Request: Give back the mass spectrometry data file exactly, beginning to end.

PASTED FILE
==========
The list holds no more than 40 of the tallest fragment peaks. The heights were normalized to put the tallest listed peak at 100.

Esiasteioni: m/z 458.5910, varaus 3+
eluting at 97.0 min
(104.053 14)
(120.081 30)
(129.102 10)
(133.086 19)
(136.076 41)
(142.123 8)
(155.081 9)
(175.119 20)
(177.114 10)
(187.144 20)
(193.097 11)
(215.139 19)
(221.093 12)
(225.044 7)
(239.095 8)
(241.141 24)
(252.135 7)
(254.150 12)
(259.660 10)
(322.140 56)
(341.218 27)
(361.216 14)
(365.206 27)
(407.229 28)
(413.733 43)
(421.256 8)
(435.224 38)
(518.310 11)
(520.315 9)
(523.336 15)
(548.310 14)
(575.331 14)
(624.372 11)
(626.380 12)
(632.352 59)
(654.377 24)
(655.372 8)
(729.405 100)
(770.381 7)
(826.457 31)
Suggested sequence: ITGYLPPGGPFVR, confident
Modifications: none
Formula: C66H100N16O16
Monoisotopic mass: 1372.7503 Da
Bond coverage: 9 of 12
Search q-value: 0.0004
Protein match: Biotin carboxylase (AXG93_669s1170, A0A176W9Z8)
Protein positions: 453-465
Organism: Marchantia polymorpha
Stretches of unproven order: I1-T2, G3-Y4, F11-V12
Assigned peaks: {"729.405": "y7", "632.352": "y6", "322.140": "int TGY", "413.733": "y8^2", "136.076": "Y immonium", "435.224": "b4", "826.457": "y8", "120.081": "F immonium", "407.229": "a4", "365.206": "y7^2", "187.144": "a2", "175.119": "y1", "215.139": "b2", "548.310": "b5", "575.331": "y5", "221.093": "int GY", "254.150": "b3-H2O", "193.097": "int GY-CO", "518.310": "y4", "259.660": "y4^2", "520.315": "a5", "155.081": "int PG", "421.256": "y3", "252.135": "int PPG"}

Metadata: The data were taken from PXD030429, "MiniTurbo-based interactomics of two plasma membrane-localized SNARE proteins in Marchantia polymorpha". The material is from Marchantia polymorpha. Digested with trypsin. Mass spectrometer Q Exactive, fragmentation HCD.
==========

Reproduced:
The list holds no more than 40 of the tallest fragment peaks. The heights were normalized to put the tallest listed peak at 100.

Esiasteioni: m/z 458.5910, varaus 3+
eluting at 97.0 min
(104.053 14)
(120.081 30)
(129.102 10)
(133.086 19)
(136.076 41)
(142.123 8)
(155.081 9)
(175.119 20)
(177.114 10)
(187.144 20)
(193.097 11)
(215.139 19)
(221.093 12)
(225.044 7)
(239.095 8)
(241.141 24)
(252.135 7)
(254.150 12)
(259.660 10)
(322.140 56)
(341.218 27)
(361.216 14)
(365.206 27)
(407.229 28)
(413.733 43)
(421.256 8)
(435.224 38)
(518.310 11)
(520.315 9)
(523.336 15)
(548.310 14)
(575.331 14)
(624.372 11)
(626.380 12)
(632.352 59)
(654.377 24)
(655.372 8)
(729.405 100)
(770.381 7)
(826.457 31)
Suggested sequence: ITGYLPPGGPFVR, confident
Modifications: none
Formula: C66H100N16O16
Monoisotopic mass: 1372.7503 Da
Bond coverage: 9 of 12
Search q-value: 0.0004
Protein match: Biotin carboxylase (AXG93_669s1170, A0A176W9Z8)
Protein positions: 453-465
Organism: Marchantia polymorpha
Stretches of unproven order: I1-T2, G3-Y4, F11-V12
Assigned peaks: {"729.405": "y7", "632.352": "y6", "322.140": "int TGY", "413.733": "y8^2", "136.076": "Y immonium", "435.224": "b4", "826.457": "y8", "120.081": "F immonium", "407.229": "a4", "365.206": "y7^2", "187.144": "a2", "175.119": "y1", "215.139": "b2", "548.310": "b5", "575.331": "y5", "221.093": "int GY", "254.150": "b3-H2O", "193.097": "int GY-CO", "518.310": "y4", "259.660": "y4^2", "520.315": "a5", "155.081": "int PG", "421.256": "y3", "252.135": "int PPG"}

Metadata: The data were taken from PXD030429, "MiniTurbo-based interactomics of two plasma membrane-localized SNARE proteins in Marchantia polymorpha". The material is from Marchantia polymorpha. Digested with trypsin. Mass spectrometer Q Exactive, fragmentation HCD.